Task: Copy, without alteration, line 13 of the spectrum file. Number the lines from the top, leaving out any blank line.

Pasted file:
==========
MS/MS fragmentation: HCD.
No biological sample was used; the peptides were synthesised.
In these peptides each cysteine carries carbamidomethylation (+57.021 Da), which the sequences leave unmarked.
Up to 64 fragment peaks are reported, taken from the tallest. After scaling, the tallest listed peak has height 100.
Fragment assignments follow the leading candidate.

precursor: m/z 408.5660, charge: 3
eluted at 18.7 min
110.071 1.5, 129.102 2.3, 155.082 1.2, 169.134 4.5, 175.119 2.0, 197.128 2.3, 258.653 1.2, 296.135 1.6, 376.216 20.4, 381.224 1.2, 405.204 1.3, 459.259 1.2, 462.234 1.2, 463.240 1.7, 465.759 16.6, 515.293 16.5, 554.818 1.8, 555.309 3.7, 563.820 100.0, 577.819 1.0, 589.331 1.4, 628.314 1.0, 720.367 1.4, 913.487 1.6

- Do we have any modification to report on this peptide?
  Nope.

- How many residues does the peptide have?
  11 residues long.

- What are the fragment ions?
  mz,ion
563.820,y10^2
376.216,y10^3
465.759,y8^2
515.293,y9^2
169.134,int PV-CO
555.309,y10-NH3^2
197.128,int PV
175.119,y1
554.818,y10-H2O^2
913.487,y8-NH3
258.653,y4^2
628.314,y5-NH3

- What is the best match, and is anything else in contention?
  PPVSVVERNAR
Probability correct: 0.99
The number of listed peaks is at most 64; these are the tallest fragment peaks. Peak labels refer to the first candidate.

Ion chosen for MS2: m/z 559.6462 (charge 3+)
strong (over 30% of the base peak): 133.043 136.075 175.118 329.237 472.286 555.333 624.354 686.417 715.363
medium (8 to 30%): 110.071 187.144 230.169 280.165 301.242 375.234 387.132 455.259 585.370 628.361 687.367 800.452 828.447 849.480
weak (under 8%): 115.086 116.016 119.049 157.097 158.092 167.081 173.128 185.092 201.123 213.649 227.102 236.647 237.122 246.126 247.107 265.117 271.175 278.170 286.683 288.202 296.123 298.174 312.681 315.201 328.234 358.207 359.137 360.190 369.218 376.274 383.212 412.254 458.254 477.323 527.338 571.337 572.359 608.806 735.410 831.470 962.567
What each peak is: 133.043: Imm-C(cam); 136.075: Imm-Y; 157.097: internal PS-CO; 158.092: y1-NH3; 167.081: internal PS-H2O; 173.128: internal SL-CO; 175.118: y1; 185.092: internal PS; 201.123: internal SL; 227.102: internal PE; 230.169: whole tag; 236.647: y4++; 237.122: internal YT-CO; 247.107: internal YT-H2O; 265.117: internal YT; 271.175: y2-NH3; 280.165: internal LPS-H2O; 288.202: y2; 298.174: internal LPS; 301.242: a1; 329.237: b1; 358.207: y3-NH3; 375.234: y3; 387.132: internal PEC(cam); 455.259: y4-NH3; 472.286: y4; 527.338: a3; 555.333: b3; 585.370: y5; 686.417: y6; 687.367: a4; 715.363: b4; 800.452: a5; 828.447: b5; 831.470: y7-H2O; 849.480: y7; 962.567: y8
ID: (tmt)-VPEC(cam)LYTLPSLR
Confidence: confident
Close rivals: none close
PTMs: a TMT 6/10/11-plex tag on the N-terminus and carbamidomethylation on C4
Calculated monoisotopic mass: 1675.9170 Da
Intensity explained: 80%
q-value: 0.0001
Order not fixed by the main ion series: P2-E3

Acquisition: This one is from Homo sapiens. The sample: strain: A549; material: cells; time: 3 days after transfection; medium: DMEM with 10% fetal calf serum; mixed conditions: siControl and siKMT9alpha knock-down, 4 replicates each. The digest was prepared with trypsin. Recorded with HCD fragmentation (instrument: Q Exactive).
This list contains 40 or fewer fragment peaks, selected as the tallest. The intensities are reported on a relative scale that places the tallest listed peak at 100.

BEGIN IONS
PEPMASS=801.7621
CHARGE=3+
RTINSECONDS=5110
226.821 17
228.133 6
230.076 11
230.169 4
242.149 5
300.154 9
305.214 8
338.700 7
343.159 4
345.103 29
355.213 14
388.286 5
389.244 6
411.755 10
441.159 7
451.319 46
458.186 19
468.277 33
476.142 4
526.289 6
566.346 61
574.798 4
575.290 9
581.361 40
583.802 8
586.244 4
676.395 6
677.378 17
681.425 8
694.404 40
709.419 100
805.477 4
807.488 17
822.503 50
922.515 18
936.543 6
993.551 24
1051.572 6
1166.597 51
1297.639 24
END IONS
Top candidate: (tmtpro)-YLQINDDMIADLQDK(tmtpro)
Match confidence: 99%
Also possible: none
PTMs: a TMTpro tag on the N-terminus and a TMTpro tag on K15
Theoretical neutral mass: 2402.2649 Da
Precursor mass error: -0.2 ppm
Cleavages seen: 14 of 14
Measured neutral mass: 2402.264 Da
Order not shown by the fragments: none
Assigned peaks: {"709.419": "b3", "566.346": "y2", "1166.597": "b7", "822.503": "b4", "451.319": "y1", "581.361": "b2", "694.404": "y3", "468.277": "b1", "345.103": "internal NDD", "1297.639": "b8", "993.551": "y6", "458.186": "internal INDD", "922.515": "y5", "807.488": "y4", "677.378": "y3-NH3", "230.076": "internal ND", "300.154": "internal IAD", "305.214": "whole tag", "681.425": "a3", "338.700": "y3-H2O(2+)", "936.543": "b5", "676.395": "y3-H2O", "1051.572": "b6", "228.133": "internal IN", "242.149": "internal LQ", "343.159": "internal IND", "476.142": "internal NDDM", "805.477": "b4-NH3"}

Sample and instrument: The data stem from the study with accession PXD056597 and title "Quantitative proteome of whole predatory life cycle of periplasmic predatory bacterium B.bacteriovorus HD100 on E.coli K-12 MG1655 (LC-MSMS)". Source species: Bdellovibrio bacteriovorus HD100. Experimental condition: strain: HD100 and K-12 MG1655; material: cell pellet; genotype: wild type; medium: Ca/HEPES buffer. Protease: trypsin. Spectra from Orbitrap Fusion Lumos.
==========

- What are the fragment ions?